Gaven joined him, crouching behind the headstone to Lucas's right. The bigger man nodded his head at the gap between the headstones. Gaven leaned and looked. They reached the top of the slope. It descended slowly in a long stretch of grass and graves away from this spot. At the next row down, at the base of a headstone, two dark shapes dug eagerly on all fours at loose earth. They clawed and scrabbled, sending fistfuls of earth scattering back between their legs. Their breathing was frantic and slobbery, filled with gasps and coughs. They acted like animals, but they're bodies were shaped like people. Thin, bones showing through dirty gray skin almost the color of some of the headstones. Scraps of clothes covered their nakedness, rags of a similar gray-black color. The horror of these two digging at the grave almost sent Gaven running back to the car to call backup.
Almost. This whole thing was a test, he knew. Lucas hadn't said anything, watching him instead of the two digging at the graves with their fingers.
Gaven lifted the dagger. The night's chill had caused tiny droplets to condense on the metal. "We're not arresting them."
It wasn't meant as a question. "Right," Lucas said. "Get the heart."
Then the big man stood, pivoting to swing his legs over he concealing headstone. His coat flared out around him. Gaven followed in an instant, stepping around the headstone to join the charge.
In the stillness that followed the clash, the rotten stink of the things, they both lay on the grass with pools of darkness spreading out over the grass in the moonlight. Both bodies had large chest wounds that still steamed, sending up tendrils of pale smoke into the air. If they'd been human, they'd changed, Gavin saw now in the quiet. Blackened lips failed to cover the long thorn-like spikes of their teeth, far more than a human mouth held. Pale dead eyes still gleamed with a silvery light from the moon. Their bare hands and feet ended in long digits with thick knobby joints and long black claws on each digit, the one on the thumb exceptionally large and hooked like a bird of prey's claw.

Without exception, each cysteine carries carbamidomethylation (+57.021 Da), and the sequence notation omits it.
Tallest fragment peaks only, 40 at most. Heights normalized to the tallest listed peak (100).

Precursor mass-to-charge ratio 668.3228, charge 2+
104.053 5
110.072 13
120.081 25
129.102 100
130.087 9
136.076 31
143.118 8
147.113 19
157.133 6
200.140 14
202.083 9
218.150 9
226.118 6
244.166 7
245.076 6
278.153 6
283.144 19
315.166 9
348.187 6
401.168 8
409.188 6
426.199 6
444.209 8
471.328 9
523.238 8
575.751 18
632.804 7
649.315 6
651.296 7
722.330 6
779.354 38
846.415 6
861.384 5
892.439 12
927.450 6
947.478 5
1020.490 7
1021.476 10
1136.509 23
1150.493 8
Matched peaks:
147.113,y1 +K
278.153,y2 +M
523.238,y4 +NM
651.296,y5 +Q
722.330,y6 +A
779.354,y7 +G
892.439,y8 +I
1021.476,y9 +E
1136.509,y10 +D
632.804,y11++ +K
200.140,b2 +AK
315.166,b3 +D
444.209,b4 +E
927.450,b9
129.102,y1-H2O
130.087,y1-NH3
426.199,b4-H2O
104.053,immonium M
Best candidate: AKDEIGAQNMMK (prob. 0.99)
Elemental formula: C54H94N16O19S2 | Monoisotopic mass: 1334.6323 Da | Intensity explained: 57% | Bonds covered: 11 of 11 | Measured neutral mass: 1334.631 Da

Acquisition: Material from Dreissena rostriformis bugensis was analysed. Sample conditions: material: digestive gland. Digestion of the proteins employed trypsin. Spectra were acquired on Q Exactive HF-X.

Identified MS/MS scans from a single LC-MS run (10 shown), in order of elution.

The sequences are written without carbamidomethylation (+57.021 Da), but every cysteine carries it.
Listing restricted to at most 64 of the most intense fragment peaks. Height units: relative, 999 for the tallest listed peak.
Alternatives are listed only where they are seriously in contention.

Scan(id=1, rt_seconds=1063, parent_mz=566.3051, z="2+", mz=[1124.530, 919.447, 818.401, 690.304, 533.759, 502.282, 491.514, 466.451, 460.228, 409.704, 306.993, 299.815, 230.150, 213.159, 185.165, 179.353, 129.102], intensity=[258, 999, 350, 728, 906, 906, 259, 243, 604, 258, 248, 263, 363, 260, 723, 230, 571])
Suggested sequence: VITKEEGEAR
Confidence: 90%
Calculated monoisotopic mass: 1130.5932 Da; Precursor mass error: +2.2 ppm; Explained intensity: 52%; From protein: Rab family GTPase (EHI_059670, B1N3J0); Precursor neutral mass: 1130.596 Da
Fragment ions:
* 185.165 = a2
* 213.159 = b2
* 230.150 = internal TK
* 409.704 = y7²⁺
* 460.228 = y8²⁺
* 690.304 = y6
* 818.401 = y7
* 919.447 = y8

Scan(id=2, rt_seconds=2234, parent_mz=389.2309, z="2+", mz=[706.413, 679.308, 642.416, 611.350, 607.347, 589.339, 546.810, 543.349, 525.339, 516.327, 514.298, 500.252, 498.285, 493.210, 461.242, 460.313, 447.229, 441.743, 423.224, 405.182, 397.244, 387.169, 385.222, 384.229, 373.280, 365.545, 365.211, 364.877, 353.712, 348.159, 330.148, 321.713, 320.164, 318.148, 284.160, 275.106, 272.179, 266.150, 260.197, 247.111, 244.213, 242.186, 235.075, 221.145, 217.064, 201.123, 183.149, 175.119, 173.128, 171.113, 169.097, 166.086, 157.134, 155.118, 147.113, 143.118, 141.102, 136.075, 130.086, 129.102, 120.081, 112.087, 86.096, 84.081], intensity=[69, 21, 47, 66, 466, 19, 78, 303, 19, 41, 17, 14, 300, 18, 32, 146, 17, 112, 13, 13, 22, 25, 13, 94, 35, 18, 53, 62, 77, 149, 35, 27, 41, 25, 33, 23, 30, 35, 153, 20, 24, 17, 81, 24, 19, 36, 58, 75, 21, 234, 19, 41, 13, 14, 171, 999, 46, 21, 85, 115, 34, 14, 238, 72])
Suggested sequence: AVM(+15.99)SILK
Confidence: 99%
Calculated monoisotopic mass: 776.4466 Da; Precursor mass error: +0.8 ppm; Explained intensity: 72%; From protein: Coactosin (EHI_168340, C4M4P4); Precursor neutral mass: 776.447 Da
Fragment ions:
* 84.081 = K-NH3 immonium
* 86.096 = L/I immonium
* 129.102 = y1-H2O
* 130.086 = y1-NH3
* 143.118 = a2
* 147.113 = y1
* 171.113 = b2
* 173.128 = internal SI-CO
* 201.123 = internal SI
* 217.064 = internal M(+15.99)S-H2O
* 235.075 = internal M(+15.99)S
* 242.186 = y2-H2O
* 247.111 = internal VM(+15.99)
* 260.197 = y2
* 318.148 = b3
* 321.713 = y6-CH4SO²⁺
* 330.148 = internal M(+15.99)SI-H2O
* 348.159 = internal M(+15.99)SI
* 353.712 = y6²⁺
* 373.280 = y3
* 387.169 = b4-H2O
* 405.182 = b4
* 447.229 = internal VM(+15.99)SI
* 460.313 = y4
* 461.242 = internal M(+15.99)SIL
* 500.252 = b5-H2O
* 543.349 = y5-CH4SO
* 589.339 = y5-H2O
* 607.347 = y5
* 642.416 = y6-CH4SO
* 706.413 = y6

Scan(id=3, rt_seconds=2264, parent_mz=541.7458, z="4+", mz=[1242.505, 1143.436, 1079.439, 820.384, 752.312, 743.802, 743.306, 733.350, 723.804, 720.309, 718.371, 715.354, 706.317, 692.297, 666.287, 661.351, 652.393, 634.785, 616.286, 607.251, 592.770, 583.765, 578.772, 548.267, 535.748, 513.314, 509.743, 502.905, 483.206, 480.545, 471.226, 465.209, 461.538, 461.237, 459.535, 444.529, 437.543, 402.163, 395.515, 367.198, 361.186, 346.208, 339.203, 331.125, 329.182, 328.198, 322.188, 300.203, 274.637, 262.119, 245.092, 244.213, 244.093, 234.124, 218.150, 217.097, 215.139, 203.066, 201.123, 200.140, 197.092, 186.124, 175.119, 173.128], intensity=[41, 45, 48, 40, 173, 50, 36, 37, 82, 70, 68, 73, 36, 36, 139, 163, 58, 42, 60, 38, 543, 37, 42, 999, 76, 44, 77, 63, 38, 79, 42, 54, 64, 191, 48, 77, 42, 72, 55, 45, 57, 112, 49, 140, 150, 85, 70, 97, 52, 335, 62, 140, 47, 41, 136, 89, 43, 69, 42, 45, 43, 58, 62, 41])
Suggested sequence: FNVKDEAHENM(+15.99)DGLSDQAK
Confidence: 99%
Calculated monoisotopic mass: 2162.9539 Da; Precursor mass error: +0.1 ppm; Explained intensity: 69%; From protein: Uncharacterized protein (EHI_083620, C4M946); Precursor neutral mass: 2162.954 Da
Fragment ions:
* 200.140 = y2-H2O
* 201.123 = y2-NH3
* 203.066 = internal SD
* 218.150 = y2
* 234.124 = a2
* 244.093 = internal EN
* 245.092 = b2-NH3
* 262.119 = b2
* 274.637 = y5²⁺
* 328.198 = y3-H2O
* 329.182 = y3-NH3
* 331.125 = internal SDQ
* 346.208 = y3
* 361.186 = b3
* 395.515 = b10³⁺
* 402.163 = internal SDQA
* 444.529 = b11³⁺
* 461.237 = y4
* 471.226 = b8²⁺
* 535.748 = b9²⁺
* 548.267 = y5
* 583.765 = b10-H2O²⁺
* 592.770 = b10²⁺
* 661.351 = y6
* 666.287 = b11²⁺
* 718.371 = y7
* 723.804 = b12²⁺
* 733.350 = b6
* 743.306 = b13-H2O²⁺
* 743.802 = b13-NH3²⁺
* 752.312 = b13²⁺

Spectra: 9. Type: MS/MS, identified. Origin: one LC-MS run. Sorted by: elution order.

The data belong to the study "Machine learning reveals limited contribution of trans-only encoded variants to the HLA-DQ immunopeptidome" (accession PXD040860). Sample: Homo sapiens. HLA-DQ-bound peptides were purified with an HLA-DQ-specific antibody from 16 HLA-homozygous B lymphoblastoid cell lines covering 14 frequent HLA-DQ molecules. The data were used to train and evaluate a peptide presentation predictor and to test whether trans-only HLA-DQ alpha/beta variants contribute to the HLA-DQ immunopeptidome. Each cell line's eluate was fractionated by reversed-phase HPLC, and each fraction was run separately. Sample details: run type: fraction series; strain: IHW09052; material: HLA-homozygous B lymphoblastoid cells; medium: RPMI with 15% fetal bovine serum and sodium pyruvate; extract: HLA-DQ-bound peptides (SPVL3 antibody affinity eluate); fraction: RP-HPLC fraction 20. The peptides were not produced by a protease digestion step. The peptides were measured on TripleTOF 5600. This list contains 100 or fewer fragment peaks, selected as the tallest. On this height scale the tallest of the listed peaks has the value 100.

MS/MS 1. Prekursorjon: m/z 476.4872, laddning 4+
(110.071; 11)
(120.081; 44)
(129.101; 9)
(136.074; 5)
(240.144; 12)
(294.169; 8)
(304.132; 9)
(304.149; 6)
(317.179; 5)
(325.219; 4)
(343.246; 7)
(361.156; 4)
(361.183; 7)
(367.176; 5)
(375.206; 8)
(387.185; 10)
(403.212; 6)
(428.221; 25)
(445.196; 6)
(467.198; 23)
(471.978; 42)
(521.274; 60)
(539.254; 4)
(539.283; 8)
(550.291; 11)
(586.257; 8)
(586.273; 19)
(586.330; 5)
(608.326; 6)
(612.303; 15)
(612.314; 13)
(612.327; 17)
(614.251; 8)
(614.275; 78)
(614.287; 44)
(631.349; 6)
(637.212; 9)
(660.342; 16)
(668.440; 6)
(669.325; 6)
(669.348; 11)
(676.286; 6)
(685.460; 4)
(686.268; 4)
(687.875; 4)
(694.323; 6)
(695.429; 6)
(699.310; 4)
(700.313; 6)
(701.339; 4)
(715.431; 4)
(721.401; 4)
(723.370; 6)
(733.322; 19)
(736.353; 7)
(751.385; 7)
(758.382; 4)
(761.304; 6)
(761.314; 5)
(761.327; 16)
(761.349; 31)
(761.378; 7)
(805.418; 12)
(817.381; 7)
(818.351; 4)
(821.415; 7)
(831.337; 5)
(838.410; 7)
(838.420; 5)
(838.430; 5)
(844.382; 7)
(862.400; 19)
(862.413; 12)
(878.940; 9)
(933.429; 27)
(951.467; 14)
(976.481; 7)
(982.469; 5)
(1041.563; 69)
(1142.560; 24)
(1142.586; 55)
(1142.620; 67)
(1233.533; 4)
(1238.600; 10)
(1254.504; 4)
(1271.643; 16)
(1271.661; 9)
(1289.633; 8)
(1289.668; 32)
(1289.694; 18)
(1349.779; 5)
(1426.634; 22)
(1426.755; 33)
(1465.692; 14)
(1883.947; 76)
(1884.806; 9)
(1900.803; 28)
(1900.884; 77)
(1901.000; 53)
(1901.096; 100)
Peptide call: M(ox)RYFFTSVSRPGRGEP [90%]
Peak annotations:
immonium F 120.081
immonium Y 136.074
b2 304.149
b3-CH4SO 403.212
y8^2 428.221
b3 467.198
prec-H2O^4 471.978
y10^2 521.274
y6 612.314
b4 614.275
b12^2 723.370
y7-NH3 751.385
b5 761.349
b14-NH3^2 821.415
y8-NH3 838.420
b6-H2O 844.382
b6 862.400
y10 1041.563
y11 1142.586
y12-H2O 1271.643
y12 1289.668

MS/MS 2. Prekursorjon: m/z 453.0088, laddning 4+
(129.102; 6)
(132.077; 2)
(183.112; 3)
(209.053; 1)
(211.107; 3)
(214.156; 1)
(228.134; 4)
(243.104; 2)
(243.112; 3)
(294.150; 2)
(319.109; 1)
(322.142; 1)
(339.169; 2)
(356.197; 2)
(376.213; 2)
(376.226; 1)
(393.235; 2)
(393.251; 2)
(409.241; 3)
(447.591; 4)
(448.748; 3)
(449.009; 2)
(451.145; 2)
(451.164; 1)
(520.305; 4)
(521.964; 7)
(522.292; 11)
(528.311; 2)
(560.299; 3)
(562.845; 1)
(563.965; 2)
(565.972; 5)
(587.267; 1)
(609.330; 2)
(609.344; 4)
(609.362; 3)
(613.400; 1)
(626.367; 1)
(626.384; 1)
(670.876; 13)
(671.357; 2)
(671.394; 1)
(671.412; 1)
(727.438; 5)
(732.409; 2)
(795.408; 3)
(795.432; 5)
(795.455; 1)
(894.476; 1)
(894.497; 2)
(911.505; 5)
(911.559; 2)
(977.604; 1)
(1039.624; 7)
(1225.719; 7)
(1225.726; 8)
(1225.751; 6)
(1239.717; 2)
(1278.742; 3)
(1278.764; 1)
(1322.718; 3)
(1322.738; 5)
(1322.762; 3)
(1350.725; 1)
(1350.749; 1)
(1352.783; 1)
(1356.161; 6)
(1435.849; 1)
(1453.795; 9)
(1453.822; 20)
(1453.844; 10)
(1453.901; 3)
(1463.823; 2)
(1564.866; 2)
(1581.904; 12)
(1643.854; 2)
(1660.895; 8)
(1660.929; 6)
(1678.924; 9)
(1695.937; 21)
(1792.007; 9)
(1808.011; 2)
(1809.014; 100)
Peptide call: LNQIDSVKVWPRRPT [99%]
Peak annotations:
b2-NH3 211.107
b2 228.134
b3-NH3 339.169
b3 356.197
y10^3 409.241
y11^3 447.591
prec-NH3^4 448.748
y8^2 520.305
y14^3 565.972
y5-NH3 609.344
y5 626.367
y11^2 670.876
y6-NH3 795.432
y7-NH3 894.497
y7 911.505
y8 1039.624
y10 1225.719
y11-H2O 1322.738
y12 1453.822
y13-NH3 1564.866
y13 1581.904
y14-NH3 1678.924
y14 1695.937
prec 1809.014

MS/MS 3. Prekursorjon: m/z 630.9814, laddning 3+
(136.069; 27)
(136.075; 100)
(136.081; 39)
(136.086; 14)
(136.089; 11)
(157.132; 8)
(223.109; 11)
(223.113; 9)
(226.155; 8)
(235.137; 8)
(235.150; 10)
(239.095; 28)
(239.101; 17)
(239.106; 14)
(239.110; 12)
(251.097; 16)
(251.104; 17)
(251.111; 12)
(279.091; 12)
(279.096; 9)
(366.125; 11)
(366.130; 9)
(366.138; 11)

Lucas leaned against the headstone of the violated grave, using a cloth to clean his own dagger. He had tossed another to Gaven. "Good job, rookie. Now you know something that civilians can't know. Don't want to know."
"What—" Gaven's throat tightened. He coughed, clearing it. "What are they?"
"Dead-eaters. Ghouls. You've got a lot to learn, rookie, but you did good for your first stakeout."
"Stakeout," Lucas said with emphasis. "A real stakeout. We call it that, whether or not vampires are involved."
"Vampires." Gaven felt as if the world had turned upside down or inside out.
Lucas laughed. He stuck out his hand, snapping his fingers, pointing to the dagger in Gaven's hand. "Give me that, if you aren't going to clean it right. You need to learn how to take care of your weapons."
Handing it over, Gaven looked down at the bodies. "Shit."
"What?" Lucas's head came up and he looked around.
Gaven gestured at the bodies. "How much paperwork does this take?"
Lucas laughed harder, Gaven joined him and their laughter floated out over the graves.
Thanks for reading, I hope you enjoyed it!
This is a new challenge. I’m writing short short stories, under 2,000 words, many under 1,000 words. I’m sharing them to my Instagram stories. They’ll drop off that, but premium READINARY subscribers can read the full archive of stories here. When I have 100 stories, I’ll publish a collection of them all.
Best wishes, always — Ryan